# Understanding a stock table

One of my plans for 2016 is to learn more about stock investing. It can look intimidating, but it is actually not rocket-science. You need to research the companies you want to buy stocks from and you need to understand the stock table.

There are a few additional steps you also need to do, but these 2 are the basics to get you started.

Here is an example of a fictitious stock table:

52-Wk High 52-Wk Low Name (Symbol) Div Vol Yld P/E Day Last Net Chg
21.50 8.00 ABC Corp (ABC) 3143 76 21.25 +.25
47.00 31/75 DEF Corp(DEF) 2.35 2735 5.7 18 41.00 –.50
25.00 21.00 GHI Corp (GHI) 1.00 1894 4.5 12 22.00 +.10
83.00 33.00 JKL Corp (JKL) 7601 33.50 –.75

Here is what each column means:

• 52-week high: This column gives you the highest price a stock has reached in the most recent 52-week period.

• 52-week low: This column gives you the lowest price a stock has reached in the most recent 52-week period.

• Name and symbol: This column tells you the company name (usually abbreviated) and the stock symbol assigned to it. The symbol is also called ticker.

• Dividend: A value in this column indicates that payments have been made to stockholders. The amount you see is the annual dividend quoted as if you owned one share of that stock.

• Volume: This column tells you how many shares of a particular stock were traded that day. If only 100 shares are traded in a day, the trading volume is 100.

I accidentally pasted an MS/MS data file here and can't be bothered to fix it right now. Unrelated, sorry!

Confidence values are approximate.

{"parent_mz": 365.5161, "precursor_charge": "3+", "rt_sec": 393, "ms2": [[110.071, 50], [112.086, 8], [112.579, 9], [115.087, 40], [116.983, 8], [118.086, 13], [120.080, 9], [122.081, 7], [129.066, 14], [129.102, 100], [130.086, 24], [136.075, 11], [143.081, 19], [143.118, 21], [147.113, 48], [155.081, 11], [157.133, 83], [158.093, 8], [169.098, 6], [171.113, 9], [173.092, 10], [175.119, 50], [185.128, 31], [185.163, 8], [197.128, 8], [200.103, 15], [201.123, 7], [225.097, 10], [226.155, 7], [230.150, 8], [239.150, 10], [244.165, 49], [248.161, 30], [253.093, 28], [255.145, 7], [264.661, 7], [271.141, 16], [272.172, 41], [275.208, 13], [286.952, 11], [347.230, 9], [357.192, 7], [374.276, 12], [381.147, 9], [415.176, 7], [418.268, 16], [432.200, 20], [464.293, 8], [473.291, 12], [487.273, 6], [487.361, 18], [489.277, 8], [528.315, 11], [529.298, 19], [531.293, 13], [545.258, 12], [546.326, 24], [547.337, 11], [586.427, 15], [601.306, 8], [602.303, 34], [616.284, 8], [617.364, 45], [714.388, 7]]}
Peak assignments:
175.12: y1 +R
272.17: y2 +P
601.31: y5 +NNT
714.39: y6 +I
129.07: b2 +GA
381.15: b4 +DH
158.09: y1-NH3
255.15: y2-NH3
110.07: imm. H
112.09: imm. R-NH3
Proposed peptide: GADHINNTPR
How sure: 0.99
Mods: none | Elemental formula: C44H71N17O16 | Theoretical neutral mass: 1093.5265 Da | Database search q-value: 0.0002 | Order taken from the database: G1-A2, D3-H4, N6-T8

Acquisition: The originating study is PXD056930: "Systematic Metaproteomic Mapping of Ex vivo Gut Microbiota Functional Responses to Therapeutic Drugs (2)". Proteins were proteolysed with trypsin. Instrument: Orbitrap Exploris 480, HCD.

• Yield: This column refers to what percentage that particular dividend is to the stock price. Yield  is calculated by dividing the annual dividend by the current stock price.

• P/E: This column indicates the ratio between the price of the stock and the company’s earnings. This ratio (also called the earnings multiple or just multiple) is frequently used to determine whether a stock is a good value.

• Day last: This column tells you how trading ended for a particular stock on the day represented by the table. Some newspapers report the high and low for that day in addition to the stock’s ending price.

• Net change: This column answers the question “How did the stock price end today compared with its trading price at the end of the prior trading day?”.

If you invest for dividend income, the yield (Yld) is an important number to look at. The yield should be at least 3% if you are looking for income.

If you are looking for growth, the P/E is a good start.